Advertise free items, not just those you have available for purchase. Free items might not make you a dollar right now, but they can offer you a great deal down the road. For example, you could offer the first book in a series free for a limited time. If readers enjoy the free intro to your series, they will be likely to purchase the subsequent books. Or you could offer a free short story to people who opt in to your email list.

Opt-ins: Social Media and Email Lists

Social media and email lists represent two different sorts of opt-ins, and they require different styles of marketing. While both types are voluntary–readers choose to see your content–people expect different things and will be put off if you do not behave appropriately for each venue.

 Social Media Opt-ins. People choose to view your posts on Facebook (whether as a fan page or group), Twitter, Pinterest, Instagram, and Snapchat. Or they may search your subject out on their own using search features and hashtags. Either way, you are not broadcasting to the whole world. You are speaking to individuals who have chosen to follow you or are interested in the subject matter you discuss. Yes, your audience will expecting some amount of book-sales style posts. However, this is social media. They also expect you to be interact like a normal human, not like a commercial set to repeat. Nothing is more off-putting than following an author only to find that their entire feed looks like a giant, non-stop ad.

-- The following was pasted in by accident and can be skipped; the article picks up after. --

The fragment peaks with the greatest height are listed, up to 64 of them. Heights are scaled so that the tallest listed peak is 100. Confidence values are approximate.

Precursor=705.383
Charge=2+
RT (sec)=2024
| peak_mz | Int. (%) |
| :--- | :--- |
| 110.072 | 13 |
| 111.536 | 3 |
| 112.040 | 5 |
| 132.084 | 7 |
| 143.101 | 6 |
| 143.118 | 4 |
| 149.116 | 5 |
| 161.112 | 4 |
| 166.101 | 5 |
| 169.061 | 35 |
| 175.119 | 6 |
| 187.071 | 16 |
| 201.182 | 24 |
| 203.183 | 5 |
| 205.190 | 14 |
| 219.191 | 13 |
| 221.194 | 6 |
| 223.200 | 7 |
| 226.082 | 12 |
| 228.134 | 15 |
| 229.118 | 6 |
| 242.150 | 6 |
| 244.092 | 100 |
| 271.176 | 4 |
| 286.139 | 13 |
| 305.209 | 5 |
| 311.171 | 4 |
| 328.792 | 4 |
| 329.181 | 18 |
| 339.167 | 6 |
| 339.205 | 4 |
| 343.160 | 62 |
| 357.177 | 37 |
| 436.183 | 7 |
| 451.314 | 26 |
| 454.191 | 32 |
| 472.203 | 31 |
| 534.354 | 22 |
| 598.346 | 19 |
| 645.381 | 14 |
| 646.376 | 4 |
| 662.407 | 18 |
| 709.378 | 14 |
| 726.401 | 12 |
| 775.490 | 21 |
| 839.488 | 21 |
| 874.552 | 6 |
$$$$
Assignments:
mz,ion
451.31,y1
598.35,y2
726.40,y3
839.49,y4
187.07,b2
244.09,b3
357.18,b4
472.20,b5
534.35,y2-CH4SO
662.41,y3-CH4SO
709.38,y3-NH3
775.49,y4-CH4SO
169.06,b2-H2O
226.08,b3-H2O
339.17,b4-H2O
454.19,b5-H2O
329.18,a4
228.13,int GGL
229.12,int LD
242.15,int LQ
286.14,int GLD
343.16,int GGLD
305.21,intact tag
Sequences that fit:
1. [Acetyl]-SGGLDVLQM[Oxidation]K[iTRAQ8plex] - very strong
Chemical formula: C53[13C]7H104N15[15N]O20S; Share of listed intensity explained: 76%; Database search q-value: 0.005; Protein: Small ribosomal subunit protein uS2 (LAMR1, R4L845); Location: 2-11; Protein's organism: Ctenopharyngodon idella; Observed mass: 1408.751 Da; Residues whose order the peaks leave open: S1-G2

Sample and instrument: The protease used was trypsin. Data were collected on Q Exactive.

ProTip: use the 80/20 rule for marketing here. Spend 80 percent of your time making friends, sharing photos, or posting funny memes. Use only 20 percent of your social media time on advertising. 

 Email List Opt-ins. An email list is the ultimate marketing tool. Why? Because there’s no guesswork. You know these people are already interested specifically in you and your books. They chose to join your email list, and that means more than following you on social media. They invited you to send your content directly to their personal realm: their inbox.

Use this privilege wisely.

The people on your email list are your friends and biggest supporters. They have purchased your books in the past, and unless something goes wrong, they will continue to do so in the future. Find ways to thank them. You could offer discounts and coupons or exclusive free content, like short stories or deleted scenes.

No bait and switch! When you set up your email list, tell people what you intend to send them, and then send only that. If you plan a chatty weekly newsletter, let them know. If you’re going to recommend other writers (aka essentially run ads for other books), tell them ahead of time. If you only intend to send book launch announcements, let them know that too. No matter what you plan to send, make sure your readers know what to expect and when to expect it. Then respect them enough to give it to them.

That’s really what marketing is about. Making friends and then respecting them enough to sell only when appropriate. But knowing when to sell and when not to can be tricky. In the following posts in the Marketing Department, we’ll talk more about how to build an email list.